What to do with 401Ks

Discussion in 'Money, Investing & Precious Metals' started by redcat, Mar 21, 2011.

  1. redcat

    redcat Cat lover, hunter, tech n

    I've got some money (not a lot, sad to say) sitting in a couple of 401Ks. I've been watching them take hits as the stock market suffers, and I'm a bit tired of it. I'm also concerned that the US Govt might get some hinky ideas regarding nationalization of retirement funds in coming months.

    I'd really like to find some place outside of the US to move my retirement money to. I don't have a problem with waiting til I reach retirement age, etc, I just want to get my money out of stocks and (hopefully) out of the reach of Uncle Sam.

    I've stumbled across a couple of web sites that promise to show me how to make lots of money in any economy, keep my retirement money safe, etc, but as soon as they start wanting money to share that information with me I get really suspicious. Since all of us here are pretty common-sense folks (well, most of us anyhow), what are the rest of you doing with your retirement money? How are you protecting your financial future?
  2. jnrdesertrats

    jnrdesertrats Noob

    Already did

    I didn't have a huge 401k but I cashed it out. I paid the estimated taxes and plan to pay off a bunch of medical bills, which will qualify me to not take the early withdrawel hit. I talked to my tax lady at length before making my decission. By paying medical bills the 10% I would have had to pay for early withdrawel covered the medical bills which I wanted to pay anyway's. My wife had a major surgery and the Doc's wrote off over $80,000. So I thought it was a win win. Walstreet, the Gov't and anybody else can't get my money now, I buried it in the yard...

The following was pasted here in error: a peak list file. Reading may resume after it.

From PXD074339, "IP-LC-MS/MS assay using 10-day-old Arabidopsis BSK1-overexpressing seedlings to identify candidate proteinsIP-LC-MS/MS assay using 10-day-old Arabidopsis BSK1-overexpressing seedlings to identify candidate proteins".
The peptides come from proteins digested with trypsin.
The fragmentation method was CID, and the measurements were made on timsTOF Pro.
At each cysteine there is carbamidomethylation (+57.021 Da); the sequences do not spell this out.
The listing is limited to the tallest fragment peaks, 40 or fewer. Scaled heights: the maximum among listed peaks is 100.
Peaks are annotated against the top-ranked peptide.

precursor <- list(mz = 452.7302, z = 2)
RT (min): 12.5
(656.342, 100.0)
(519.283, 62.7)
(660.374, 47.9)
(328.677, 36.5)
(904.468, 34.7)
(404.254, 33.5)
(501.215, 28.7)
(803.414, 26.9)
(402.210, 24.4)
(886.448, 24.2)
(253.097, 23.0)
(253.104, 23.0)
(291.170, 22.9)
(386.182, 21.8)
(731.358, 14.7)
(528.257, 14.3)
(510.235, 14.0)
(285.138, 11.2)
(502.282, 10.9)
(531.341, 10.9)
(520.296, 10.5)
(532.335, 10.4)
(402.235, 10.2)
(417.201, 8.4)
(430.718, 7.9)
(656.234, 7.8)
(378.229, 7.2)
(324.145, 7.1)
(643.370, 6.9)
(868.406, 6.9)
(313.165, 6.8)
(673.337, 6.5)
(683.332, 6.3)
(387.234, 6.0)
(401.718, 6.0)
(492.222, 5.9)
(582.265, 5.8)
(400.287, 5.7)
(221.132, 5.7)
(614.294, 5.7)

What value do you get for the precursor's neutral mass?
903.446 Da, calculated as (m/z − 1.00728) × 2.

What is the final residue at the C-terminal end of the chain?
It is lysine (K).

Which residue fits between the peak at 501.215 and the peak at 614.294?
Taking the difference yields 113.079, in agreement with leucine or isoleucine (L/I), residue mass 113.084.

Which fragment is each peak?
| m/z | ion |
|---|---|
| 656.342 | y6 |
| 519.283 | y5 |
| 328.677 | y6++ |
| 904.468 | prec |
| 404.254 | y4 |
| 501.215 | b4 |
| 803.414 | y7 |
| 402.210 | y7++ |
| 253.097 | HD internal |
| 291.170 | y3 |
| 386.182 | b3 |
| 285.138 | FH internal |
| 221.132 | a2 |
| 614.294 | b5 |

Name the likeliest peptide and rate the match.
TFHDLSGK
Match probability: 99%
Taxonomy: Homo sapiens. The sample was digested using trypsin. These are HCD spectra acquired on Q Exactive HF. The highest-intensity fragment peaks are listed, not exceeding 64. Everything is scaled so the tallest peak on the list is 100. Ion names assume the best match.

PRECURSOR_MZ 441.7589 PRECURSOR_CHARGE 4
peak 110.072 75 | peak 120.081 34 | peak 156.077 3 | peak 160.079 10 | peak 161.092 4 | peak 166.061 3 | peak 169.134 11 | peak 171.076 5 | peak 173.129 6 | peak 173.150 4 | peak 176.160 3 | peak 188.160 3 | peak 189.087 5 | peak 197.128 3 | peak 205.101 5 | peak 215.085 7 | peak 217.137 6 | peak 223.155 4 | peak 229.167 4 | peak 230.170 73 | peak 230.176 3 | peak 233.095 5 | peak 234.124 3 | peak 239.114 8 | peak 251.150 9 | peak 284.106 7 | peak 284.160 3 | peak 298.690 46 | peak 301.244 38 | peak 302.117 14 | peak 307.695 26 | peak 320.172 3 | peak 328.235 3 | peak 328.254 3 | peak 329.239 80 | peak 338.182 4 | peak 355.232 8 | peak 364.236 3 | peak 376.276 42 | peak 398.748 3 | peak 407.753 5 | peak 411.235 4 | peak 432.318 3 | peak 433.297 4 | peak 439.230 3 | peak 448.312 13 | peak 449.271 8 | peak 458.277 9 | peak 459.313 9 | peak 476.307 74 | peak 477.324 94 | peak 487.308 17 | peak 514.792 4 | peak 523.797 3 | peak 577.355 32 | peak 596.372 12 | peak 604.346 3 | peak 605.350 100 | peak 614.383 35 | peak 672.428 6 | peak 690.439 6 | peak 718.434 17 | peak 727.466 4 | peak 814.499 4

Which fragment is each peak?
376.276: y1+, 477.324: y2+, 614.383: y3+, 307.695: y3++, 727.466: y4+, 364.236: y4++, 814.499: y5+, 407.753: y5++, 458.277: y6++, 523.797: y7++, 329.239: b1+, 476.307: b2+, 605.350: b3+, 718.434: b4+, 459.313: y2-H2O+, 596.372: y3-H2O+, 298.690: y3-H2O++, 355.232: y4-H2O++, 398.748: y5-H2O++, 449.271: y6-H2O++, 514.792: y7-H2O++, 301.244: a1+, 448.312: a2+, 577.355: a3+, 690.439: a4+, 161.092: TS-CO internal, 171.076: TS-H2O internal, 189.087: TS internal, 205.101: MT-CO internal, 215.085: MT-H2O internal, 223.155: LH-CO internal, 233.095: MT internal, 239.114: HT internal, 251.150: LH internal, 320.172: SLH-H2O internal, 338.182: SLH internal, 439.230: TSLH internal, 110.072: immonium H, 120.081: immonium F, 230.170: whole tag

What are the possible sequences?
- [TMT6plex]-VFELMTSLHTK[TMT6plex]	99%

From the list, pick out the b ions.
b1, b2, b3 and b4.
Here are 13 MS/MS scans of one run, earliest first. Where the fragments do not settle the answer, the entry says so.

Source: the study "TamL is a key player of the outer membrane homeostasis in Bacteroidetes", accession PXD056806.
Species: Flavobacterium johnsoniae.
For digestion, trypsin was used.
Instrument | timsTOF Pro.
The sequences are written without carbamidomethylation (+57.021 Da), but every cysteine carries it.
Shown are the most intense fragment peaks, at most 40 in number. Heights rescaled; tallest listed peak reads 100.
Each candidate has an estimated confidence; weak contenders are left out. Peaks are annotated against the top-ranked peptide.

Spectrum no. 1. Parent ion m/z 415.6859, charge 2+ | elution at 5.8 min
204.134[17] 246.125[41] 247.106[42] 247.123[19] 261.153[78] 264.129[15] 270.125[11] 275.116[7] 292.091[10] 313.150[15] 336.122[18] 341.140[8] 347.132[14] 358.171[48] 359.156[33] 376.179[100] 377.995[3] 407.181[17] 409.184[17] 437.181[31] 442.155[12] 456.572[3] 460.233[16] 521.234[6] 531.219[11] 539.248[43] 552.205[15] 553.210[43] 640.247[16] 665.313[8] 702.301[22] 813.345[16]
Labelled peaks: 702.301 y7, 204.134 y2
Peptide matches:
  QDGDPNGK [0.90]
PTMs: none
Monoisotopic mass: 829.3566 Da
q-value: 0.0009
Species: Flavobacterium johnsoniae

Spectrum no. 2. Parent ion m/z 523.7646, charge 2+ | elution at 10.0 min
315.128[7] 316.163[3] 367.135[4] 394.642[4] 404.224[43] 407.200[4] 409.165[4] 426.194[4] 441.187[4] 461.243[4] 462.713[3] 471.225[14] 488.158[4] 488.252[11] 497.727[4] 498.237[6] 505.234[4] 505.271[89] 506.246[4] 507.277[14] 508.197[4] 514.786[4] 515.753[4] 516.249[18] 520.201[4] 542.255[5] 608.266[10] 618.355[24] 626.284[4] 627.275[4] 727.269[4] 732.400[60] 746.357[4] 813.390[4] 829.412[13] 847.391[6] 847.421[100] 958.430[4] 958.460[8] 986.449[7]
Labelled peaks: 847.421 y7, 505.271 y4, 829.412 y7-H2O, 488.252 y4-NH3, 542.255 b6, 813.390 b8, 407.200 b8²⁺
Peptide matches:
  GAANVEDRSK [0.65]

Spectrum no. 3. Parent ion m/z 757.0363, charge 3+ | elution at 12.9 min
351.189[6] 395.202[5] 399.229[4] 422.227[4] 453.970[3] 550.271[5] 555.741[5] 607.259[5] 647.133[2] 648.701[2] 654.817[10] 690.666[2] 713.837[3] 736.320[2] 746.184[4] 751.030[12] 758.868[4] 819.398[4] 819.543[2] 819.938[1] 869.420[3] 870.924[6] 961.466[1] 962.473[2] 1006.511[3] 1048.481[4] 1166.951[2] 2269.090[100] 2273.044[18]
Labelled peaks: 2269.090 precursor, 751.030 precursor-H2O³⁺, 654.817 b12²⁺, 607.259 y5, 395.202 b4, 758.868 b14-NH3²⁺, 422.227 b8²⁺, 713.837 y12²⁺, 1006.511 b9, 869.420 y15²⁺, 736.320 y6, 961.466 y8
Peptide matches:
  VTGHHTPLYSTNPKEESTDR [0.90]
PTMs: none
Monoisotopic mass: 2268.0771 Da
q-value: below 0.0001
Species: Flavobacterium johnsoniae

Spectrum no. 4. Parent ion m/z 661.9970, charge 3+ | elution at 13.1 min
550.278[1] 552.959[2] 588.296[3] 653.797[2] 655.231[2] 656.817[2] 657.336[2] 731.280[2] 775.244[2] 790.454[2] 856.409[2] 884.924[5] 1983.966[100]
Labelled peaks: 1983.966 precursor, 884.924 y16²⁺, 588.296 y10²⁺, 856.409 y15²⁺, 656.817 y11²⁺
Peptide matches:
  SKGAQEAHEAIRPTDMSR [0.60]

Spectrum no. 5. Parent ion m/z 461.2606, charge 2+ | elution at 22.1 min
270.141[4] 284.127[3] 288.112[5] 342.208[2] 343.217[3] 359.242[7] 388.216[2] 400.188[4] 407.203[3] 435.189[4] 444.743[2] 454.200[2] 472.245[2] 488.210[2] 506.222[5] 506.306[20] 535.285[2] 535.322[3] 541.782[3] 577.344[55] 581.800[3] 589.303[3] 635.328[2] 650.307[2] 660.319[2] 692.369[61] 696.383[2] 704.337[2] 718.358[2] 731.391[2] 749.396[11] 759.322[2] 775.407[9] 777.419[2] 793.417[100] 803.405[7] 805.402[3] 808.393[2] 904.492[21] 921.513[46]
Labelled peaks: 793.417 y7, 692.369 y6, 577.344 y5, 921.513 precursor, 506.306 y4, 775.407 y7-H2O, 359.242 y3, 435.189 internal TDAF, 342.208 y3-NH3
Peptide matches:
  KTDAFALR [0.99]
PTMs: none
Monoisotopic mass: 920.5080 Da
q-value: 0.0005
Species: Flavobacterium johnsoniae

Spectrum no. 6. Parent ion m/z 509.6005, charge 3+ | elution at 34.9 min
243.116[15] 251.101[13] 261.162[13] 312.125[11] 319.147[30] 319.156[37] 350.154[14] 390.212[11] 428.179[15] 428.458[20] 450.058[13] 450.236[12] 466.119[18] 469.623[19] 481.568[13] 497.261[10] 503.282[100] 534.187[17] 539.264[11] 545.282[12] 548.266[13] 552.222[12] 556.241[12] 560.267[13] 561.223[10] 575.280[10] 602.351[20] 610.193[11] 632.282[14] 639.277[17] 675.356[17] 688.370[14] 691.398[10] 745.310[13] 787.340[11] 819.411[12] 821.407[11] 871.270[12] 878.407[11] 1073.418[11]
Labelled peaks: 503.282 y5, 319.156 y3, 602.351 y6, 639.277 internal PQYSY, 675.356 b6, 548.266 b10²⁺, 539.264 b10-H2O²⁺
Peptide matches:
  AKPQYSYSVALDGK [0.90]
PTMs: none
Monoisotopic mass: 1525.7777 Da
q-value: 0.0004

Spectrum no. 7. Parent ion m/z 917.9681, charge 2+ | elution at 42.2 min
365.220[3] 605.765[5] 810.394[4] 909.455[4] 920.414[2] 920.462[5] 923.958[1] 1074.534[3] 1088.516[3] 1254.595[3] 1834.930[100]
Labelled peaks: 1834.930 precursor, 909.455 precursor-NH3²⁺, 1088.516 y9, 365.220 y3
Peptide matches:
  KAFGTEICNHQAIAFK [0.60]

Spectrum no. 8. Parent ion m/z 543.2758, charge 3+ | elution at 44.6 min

3. The_Blob

    The_Blob performing monkey

  4. longtime

    longtime Well-Known Member


    Don't know what web sites you stumbled across, but be careful most are scams!
  5. redcat

    redcat Cat lover, hunter, tech n

    Yeah, that's what I figure. As soon as they ask me for money my suspicious factor goes way up.
  6. Asatrur

    Asatrur Well-Known Member

    To be honest, I have a few grand stuffed in various places, that I have thinking about pulling, since I am about to turn 40 and to do not have the extra currency to invest anymore, so I am not likely to have a retirement. I figured I could used the money to pay down debt, get preps, etc. instead of watching it drain away while some fatcat wall streeter gets fattter
  7. Halfway

    Halfway Grunt

    Congress writes the laws that Wall Street abides by. The White House / Executive Branch puts or removes emphasis on the SEC and DOJ to enforce the laws.

    It is easy to blame "Wall Street", and I am not defending them, but it is too easy to BLAME a faceless "evil" Wall Street.

    If you are in solid companies for your IRA or 401k, market fluctuations and timing may be your short term enemy, but certainly not long term.

    Now, the government "annuitizing" all retirement accounts such as Tom Harken and Harry Reid propose is nothing short of Nazi Socialism on a grand scale.

    It would take a serious financial crisis and staggering debt to allow the political "fat cats" to implement that.............oh wait, nevermind. :surrender:
  8. DJgang

    DJgang I put SAs on IGNORE!

    We are in the agricultural business...
    People are cashing in 401ks and buying tractors, etc. Should the SHTF, at least they would be able to tear up a piece of ground or lots of ground to get something growing....

    Also, my opinion would be to use it to get out of debt, especially on liens against property.
  9. GroovyMike

    GroovyMike Well-Known Member

    I'm leaving mine alone and watching the GROWTH continue. Diversify your portfolio so that as some funds take hits others gain. If you want to stop contributing additional funds to your retuirement accounts that's fine but if you cash them out before you are 59 1/2 , you give the government +/- 40% Why would you voluntarily give the government 40%???? (38% = 10% penalty+28% tax rate).

    No thanks! There is no way I am giving the government 38% of MY money if I can avoid it. I'm leaving it alone and letting it grow until I retire and my taxable income goes to zero. Then I will draw it out penalty and tax free!